34. Apparatus for determining an optimized radiation beam arrangement for applying radiation to a tumor target volume while minimizing radiation of a structure volume in a patient, comprising a computer, including:
means for computationally obtaining a proposed radiation beam arrangement;
means for computationally changing the proposed radiation beam arrangement iteratively to conform to a CDHV curve;
means for incorporating a cost function at each iteration to approach correspondence of partial volume data associated with the proposed radiation beam arrangement to partial volume data associated with a predetermined desired dose prescription;
means for rejecting the change of the proposed radiation beam arrangement if the change of the proposed radiation beam arrangement leads to a lesser correspondence to the desired dose prescription and accepting the change of the proposed radiation beam arrangement if the change of the proposed radiation beam arrangement leads to a greater correspondence to the desired dose prescription to obtain an optimized radiation beam arrangement; and
means for adapting the radiation beam arrangement to exceed the cost function by a set amount if such excess allows better conformation with the target CDHV curve.
35. The apparatus of claim 34, wherein the means for computationally changing the proposed radiation beam arrangement includes a means for changing the beam weights.
36. The apparatus of claim 34, further comprising a conformal radiation therapy apparatus in communication with the computer for applying the optimized radiation beam arrangement to the patient.
37. A method of determining an optimized radiation beam arrangement for applying radiation to at least one tumor target volume while minimizing radiation of at least one structure volume in a patient, comprising the steps of:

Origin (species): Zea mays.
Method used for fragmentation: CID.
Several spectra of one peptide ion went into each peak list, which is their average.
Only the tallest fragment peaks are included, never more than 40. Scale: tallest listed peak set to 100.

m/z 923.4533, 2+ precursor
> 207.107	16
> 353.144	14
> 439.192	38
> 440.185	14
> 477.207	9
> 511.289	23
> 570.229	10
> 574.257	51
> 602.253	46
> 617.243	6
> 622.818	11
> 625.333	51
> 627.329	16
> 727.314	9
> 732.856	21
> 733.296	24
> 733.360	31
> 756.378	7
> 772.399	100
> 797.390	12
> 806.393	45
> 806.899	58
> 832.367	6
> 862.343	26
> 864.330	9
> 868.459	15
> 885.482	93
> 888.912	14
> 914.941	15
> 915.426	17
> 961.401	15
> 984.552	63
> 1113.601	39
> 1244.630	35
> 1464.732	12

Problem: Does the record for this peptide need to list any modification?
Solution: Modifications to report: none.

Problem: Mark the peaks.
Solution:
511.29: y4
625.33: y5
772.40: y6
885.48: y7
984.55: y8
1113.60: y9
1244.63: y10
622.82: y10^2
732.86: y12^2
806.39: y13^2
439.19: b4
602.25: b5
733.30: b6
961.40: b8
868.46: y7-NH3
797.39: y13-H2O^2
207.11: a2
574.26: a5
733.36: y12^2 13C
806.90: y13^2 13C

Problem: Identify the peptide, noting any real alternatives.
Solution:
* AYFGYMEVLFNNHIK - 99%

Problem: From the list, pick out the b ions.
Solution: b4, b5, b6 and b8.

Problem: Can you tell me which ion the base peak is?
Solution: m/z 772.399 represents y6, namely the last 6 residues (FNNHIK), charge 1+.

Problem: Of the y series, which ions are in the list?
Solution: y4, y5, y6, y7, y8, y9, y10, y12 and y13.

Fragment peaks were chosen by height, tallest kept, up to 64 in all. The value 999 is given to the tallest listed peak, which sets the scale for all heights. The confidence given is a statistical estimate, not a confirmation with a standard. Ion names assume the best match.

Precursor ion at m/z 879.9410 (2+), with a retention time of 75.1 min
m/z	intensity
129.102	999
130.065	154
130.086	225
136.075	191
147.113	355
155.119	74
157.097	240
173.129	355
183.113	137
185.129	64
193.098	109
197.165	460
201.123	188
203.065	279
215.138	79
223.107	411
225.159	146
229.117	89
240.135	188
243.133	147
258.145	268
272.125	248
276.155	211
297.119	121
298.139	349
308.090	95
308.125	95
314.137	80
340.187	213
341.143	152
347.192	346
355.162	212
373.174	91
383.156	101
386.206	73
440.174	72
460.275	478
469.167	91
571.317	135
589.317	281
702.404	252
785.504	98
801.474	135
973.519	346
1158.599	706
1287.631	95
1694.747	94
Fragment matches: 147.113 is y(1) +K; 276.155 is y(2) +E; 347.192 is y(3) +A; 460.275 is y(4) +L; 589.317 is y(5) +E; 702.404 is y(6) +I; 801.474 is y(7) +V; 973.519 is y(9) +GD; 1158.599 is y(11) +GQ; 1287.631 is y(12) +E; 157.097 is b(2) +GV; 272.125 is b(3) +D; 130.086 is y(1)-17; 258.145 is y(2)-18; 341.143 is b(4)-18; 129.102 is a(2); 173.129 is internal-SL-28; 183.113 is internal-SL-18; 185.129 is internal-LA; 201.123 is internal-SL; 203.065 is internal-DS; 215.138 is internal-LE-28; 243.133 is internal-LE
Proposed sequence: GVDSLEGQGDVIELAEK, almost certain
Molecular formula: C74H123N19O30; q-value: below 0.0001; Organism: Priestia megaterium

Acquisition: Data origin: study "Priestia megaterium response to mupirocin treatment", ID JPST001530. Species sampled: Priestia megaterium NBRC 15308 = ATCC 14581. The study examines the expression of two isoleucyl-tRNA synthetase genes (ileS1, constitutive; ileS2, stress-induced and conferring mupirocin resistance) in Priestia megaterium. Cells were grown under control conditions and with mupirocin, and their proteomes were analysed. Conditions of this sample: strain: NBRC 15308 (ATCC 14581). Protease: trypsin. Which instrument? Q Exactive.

determining desired partial volume data for each of the at least one target volume and structure volume associated with a desired dose prescription;
entering the desired partial volume data into a computer;
in response to the desired partial volume data, using the computer to computationally approximate desired CDVHs for each of the at least one target and structure associated with the desired dose prescription; and
using the computer to computationally calculate the optimized radiation beam arrangement associated with the CDVHs approximated by the computer.
38. The method of claim 37, wherein the CDVHs approximated by the computer are approximated by the steps of:
using the computer to computationally obtain a set of proposed beam weights;
using the computer to computationally change the set of proposed beam weights iteratively, incorporating a cost function at each iteration to determine a cost of the change to the set of proposed beam weights; and
rejecting the change to the set of proposed beam weights if the change to the set of proposed beam weights leads to a lesser correspondence to the desired CDVHs and accepting the change to the set of proposed beam weights if the change to the set of proposed beam weights leads to a greater correspondence to the desired CDVHs.
39. The method of claim 38, wherein the optimized radiation beam arrangement is calculated using simulated annealing radiation therapy planning methods.
40. The method of claim 38, further comprising the step of applying the optimized radiation beam arrangement to the patient with a conformal radiation therapy apparatus.
41. The method of claim 38, wherein the desired CDVHs are computationally constructed by the computer based on numerical values representing the partial volume data entered into the computer.
42. The method of claim 37 or 38, wherein the desired CDVHs are computationally constructed by the computer based on numerical values representing the partial volume data entered into the computer.
43. A method of determining an optimized radiation beam arrangement for applying radiation to at least one tumor target volume while minimizing radiation to at least one structure volume in a patient, comprising the steps of:
distinguishing each of the at least one tumor target volume and each of the at least one structure volume by target or structure type;